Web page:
Pacific Coast Steamship Company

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Founded October 17, 1876
Defunct 1916
Headquarters San Francisco, California

The Pacific Coast Steamship Company was an important early shipping company that operated steamships on the west coast of North America.

Organization and operations[edit]

House flag of the Pacific Coast Steamship Company.

The company was first organized in 1867 under the name of Goodall, Nelson and Perkins. The company's chief rival was the Pacific Mail Steamship Company. The competition was settled in January 1875, with Goodall, Nelson and Perkins buying six side-wheel steamships from Pacific Mail, as well as certain wharves. Goodall Nelson and Perkins would form a new company to handle the traffic between San Diego and San Francisco, while Pacific Mail would control the routes from Central America and those north of San Francisco.

The ill-fated SS Pacific.
The City of Topeka in 1899 alongside the Muir Glacier.

The new company, Goodall, Nelson & Perkins Steamship Company was formed in February 1875. That same year, their paddle steamer SS Pacific was lost in a collision off Cape Flattery, Washington with the deaths of over 200 people.[1] Less than a year later Christopher Nelson retired and the remaining partners reorganized, on October 17, 1876, as the Pacific Coast Steamship Company, providing service to twenty ports in California.

The company later expanded to operate on routes to Portland, Oregon, Seattle, and Alaska, owning a number of steamships. The company also briefly conducted operations in Puget Sound, running two steamers on the route from Seattle to Bellingham.

Its steamships regularly sailed from Seattle to SE Alaska before and after the Klondike Gold Rush. The City of Topeka did a 22 day round trip between Seattle and Skagway, stopping in Port Townsend, Victoria, Mary Island, Wrangell, and Juneau.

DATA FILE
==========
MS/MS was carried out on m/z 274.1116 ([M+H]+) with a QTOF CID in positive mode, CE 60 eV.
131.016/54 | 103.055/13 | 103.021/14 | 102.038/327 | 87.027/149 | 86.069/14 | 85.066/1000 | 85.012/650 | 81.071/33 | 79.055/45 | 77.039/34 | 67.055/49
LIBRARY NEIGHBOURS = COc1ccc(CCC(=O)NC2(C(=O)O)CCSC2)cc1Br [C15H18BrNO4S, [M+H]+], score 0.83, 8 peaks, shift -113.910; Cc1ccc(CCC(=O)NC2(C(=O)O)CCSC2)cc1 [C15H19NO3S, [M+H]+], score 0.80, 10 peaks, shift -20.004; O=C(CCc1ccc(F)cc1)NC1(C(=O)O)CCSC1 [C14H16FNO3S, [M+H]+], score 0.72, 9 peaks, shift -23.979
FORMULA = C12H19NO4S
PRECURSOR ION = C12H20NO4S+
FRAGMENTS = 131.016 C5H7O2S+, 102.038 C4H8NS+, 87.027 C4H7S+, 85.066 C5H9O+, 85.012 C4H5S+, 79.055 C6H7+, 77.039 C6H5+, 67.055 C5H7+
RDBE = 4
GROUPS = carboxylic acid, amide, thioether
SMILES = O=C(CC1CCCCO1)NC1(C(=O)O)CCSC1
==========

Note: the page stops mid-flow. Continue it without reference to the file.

The ill-fated Valencia.

In 1906, Pacific Coast's SS Valencia was lost after running aground on the rocky shore of Vancouver Island. Over 100 people, including all women and children on board, lost their lives.[1]

Railway lines[edit]

Beginning around 1873, a horse-powered, 2 ft 6 in (762 mm) narrow gauge tramway transported passengers and freight between Port Harford and a wagon road at Avila Beach. In 1876, the steamship company replaced the tram with the 3 ft (914 mm) gauge steam-powered San Luis Obispo & Santa Maria Valley Railroad to San Luis Obispo. This railway became the first segment of the Pacific Coast Railway in 1882.

Termination[edit]

The company effectively ceased business in 1916 when its vessels were purchased by the Admiral Line. The Admiral Line however also adopted the name “The Pacific Steamship Company”, which it used until 1936 when operations ceased.

References[edit]

  1. ^ a b Belyk, Robert C. Great Shipwrecks of the Pacific Coast. New York: Wiley, 2001. ISBN 0-471-38420-8
  • Best, Gerald W., Ships and Narrow Gauge Rails -- The Story of the Pacific Coast Company, Howell-North, Berkeley CA 1964 (no ISBN number)
  • Newell, Gordon, R., ed. H.W. McCurdy Maritime History of the Pacific Northwest, Superior Publishing 1966.
  • Wright, E.W., Lewis & Dryden's Marine history of the Pacific Northwest, Lewis & Dryden Printing Co., Portland, OR (1995)

External links[edit]